Others find there aren’t enough people to provide advice. “There were a lot of people who piled on to commiserate, but it was hard to find actionable advice on Drop Out Club,” said a dermatologist in California. She reverted to networking the “old-fashioned way, meeting people locally and building a Rolodex,” which ultimately led to her current mix of part-time consulting and part-time medicine.
Shapland agrees that the site — and the medical field more generally — needs doctors who have left clinical practice to speak up and share their unconventional career paths. They need to make themselves available to help as she did, she said. “Just being a living, breathing example of someone who made it to the other side and will answer a couple questions can help someone take that leap of faith.” She’s proof of it.
Over the past 36 years as a physician in practice it has been steadily worse, especially in basic services, especially in primary care, especially in primary care where there are half enough in the workforce. The financial design is worse across these areas and is even worse in most states with lower concentrations of physicians.
Financial designs, blame the physician media, distractions as the result of health policy changes, and rapid meaningless health policy changes make the situation worse.
Our nation also is moving away from support resources making it more difficult for patients – especially the half of the population with half enough support.
The financial designs also support fewer and lesser health care team members where most needed.
Foundations and associations who are supposed to champion primary care and health access have pushed meaningless health insurance insurance, meaningless incentive based payment designs, and meaningless innovations – obvious to those who deliver the care.
Responding to Chad (great question by the way). The number one thing you can do is push back against this culture of entitlement that has gripped all of Western Society in the last 20 years or so. That’s one of the things that gets us the most… patient feels entitled to a perfect outcome… they don’t get it.. they lash out at us. Patient feels entitled to whatever time/date that is convenient for them… they don’t get it… they lash out at us. Patient feels entitled to their crappy insurance plan (that they chose) paying for everything… they don’t get it… they lash out at us. Treat your doctors with respect. Don’t call them by their first name in their office unless you have permission to. Don’t mutter under your breath comments about how much you hate doctors or hospitals.
Don’t be overly difficult to work with or on. Understand that yes, we make good money, and we earned every penny of it and are not going to apologize for it. Understand that we deal with biology… nothing is perfect… nothing is guaranteed. And don’t expect us to work for peanuts or for free (i.e. socialized medicine).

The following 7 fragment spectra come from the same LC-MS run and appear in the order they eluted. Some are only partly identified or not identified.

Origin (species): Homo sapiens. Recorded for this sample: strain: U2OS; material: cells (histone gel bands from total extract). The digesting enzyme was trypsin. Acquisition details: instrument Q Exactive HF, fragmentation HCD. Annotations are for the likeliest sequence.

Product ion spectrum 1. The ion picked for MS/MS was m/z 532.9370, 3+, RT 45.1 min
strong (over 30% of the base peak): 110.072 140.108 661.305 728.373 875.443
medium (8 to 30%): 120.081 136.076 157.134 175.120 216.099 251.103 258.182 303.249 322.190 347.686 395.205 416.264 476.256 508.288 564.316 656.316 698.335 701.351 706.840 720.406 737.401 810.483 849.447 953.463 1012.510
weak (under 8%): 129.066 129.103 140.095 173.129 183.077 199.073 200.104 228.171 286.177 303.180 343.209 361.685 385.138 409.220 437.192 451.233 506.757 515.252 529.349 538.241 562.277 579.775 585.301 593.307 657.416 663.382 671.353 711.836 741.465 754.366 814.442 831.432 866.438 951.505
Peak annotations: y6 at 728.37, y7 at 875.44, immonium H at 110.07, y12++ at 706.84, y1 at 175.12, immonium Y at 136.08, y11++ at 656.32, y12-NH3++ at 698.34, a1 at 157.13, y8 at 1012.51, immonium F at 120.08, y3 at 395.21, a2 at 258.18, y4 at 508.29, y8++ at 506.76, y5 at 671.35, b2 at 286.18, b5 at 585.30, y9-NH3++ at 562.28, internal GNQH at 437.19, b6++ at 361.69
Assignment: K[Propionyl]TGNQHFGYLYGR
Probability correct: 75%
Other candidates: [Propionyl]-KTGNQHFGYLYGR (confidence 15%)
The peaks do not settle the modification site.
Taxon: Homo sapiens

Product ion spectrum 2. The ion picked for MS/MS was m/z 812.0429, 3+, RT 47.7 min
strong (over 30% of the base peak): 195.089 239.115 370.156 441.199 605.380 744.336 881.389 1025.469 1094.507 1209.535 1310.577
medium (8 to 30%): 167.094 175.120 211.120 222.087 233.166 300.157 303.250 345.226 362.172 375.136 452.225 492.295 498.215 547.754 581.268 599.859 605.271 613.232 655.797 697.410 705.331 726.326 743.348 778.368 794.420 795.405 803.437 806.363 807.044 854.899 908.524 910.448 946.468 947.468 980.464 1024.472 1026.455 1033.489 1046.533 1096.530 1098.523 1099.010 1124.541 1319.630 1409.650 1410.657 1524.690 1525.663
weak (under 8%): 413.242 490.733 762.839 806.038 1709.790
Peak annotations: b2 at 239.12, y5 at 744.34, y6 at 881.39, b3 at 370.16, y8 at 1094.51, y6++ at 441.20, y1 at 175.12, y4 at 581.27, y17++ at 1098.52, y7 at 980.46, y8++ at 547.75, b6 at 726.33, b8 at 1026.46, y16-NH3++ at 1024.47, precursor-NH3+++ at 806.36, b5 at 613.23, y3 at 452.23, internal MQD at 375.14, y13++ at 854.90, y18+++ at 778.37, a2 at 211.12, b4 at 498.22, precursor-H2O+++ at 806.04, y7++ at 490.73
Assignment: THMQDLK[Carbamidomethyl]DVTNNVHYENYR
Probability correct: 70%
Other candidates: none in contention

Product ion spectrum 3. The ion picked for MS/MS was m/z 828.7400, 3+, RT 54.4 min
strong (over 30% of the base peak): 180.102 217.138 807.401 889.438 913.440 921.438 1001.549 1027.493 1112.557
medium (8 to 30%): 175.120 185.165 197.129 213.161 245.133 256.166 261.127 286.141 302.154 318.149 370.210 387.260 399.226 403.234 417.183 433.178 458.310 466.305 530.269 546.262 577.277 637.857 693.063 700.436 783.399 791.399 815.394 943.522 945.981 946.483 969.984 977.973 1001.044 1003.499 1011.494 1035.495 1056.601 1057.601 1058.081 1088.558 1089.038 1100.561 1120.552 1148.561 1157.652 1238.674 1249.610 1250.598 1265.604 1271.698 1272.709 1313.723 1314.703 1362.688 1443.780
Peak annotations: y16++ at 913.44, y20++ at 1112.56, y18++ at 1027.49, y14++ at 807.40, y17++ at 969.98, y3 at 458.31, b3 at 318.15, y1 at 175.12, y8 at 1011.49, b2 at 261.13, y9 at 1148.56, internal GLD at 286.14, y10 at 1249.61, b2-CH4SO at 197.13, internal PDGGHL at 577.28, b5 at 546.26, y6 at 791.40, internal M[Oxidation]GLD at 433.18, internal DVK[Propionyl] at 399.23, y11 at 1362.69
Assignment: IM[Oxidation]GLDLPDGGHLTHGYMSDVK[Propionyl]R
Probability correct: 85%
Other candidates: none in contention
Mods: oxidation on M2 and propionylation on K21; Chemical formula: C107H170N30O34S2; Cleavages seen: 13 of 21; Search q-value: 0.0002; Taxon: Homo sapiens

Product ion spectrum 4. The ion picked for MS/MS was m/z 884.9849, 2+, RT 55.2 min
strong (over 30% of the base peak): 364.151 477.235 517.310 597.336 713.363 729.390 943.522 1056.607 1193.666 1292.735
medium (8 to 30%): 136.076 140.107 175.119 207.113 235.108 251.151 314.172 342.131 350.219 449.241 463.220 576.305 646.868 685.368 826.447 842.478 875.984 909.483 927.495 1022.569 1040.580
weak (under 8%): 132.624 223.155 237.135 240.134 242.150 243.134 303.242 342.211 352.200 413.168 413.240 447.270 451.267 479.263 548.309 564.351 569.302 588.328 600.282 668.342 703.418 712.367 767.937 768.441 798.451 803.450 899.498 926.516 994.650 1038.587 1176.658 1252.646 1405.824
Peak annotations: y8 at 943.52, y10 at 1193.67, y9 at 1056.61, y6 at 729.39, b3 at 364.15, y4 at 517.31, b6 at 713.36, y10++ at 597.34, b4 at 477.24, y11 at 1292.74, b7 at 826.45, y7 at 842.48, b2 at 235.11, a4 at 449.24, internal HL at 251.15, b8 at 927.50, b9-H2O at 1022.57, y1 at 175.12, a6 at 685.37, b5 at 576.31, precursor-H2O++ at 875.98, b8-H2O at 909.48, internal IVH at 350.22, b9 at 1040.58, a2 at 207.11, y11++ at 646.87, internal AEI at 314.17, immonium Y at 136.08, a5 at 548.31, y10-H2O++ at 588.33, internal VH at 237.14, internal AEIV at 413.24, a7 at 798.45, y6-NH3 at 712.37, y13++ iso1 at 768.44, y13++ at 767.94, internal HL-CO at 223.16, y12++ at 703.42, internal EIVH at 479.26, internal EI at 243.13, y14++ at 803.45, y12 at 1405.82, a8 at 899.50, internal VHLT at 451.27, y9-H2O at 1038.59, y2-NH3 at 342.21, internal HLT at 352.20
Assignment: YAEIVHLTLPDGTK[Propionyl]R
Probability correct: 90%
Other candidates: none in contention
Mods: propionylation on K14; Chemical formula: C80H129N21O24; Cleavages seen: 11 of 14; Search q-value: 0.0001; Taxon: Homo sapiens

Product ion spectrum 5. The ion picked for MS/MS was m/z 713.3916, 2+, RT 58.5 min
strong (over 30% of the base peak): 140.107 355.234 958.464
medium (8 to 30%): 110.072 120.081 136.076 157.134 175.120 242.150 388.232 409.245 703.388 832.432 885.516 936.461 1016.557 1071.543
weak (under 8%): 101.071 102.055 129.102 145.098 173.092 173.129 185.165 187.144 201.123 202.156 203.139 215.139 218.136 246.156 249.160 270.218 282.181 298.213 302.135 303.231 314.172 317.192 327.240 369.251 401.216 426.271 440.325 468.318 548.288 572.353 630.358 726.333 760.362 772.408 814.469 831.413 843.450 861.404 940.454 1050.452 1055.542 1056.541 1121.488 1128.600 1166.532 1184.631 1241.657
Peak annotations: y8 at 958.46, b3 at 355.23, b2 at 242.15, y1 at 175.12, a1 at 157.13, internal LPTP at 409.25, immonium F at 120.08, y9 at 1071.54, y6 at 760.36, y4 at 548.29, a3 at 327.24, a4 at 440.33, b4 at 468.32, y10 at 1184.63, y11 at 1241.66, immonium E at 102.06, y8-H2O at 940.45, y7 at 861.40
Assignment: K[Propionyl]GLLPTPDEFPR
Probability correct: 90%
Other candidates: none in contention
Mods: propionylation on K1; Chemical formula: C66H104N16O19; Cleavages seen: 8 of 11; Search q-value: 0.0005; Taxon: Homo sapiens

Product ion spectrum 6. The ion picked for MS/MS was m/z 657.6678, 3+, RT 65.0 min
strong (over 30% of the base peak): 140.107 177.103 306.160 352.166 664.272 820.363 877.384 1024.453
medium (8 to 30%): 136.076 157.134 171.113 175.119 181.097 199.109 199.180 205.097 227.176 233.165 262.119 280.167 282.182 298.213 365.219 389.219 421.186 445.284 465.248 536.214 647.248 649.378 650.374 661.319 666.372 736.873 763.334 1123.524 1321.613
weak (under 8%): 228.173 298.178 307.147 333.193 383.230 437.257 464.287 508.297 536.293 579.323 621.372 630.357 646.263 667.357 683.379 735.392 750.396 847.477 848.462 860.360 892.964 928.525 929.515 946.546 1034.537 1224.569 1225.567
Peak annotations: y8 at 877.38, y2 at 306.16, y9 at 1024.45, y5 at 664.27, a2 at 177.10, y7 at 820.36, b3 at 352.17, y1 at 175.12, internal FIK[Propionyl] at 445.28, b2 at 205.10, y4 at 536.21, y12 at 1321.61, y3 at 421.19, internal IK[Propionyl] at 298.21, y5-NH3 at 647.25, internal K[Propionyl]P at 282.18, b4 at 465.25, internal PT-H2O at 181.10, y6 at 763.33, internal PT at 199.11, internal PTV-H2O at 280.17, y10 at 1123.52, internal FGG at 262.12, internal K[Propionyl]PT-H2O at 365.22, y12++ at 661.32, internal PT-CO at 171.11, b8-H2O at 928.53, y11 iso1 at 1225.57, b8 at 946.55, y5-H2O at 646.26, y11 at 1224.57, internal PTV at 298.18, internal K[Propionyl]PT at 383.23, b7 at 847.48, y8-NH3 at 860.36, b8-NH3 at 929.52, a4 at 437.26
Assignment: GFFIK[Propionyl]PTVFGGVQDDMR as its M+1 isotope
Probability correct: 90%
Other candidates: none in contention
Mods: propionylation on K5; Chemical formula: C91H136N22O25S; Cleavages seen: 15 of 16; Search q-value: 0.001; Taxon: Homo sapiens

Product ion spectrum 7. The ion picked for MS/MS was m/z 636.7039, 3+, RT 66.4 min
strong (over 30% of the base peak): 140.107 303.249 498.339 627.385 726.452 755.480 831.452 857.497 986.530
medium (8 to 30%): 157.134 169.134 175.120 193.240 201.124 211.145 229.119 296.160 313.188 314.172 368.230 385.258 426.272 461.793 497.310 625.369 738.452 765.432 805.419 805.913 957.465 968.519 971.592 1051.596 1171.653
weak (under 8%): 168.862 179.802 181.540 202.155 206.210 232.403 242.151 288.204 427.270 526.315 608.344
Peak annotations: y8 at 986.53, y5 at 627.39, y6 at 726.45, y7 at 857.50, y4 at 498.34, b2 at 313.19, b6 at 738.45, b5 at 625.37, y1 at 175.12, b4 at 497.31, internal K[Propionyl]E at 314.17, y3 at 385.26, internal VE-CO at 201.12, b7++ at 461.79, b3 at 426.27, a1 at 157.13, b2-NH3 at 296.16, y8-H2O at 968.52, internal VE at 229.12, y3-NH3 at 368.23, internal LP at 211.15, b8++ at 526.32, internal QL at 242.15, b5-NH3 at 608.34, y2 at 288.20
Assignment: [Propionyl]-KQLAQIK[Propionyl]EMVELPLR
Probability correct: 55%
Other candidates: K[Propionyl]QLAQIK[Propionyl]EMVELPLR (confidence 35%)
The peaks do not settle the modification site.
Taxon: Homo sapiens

The burnout is real. A lot of it is administrative… only so much you can do about that… a lot of it is dealing with demanding and arrogant patients as well… lots you can do about that. Don’t be that person to begin with (you don’t sound like you would be)… but fight back against that culture when you see it. Someone whines and complains on FB that my doctor isn’t a magician… push back on them… hold them accountable for their ridiculousness and the damage it does to the larger picture.
FWIW… I have heard zero good things about EPIC
Responding to Eric, looking at it from another perspective, how is dealing with patients at your professional office any different than dealing with someone at a McDonalds counter? The educated professionals are just who they are themselves. The public is not a set of educated professionals. Essentially this is a RETAIL job like working at McDonalds but with professional pay. You have to deal with these things that you have mentioned and they should be expected. What is terrible is medical schools do not train these young kids to expect this and how to handle customer service with a wide variety of personality types. Medicine is only a part of the job, not all of it. Deer-in-headlights young kids out of medical school and residency fail to understand this. This is not the same as working in a lab at Pfizer. This is a retail job at its core. Be ready or don’t take the job and go into commercial medicine.
Great points, Eric and Joe. In general, I think the American culture doesn’t have much respect compared to other cultures. For example, after spending some time in India, I noticed how elders are respected. Teachers are called “sir” or “madam” and if you see your teacher in a public area, you greet them by touching their feet.
Joe – and i’m sure Eric can give some better examples – for pediatricians, the tough part are what are known as “helicopter parents”: these are parents who are hovering around the doctor and questioning every single thing that he/she does. I’m sure that’s incredibly annoying. But I agree with the great point you make that it is a retail job and requires you to be professional and candid with all personality types.
Anyhow, I have witnessed a colleague use Epic and it looks way better than some of the smaller systems like NextGen. Specifically referring to the ability to have shortcuts so that you don’t have to start your note from scratch every single time.
What can I as a young patient do to advocate for the system to change back to a better system ? Is it speaking with legislators? Is it becoming a lawyer and fighting for doctors? I’m so perplexed by all this. How can people who have so much experience be willing to quit a profession after so many years of investment…the burnout has to be really bad!
I must say though that to the person who commented on having to switch between EMRs: change is inevitable but also you could work for an ACO that has a lot of money and has EPIC; less likely that they’ll switch away from EPIC, right?
Other thoughts: The comments on here are damning. I – as a patient – who has a keen interest in the medical field, am alarmed by doctor’s who have extensive experience wanting to quit. That is awful.
As someone who pretty much avoids anything to do with the AMA, my heart goes out to those of you who seem to be experiencing such distress in your profession. I am 67 and I use alternative healing practices. I just want to say to all of you in the medical profession that it is imperative that you begin to guide the path of medicine, rather than follow its greedy, outdated, dysfunctional patterns. All of you who are frustrated are feeling that because you are called to make a change for the better. You chose to help people. Find a way to do that.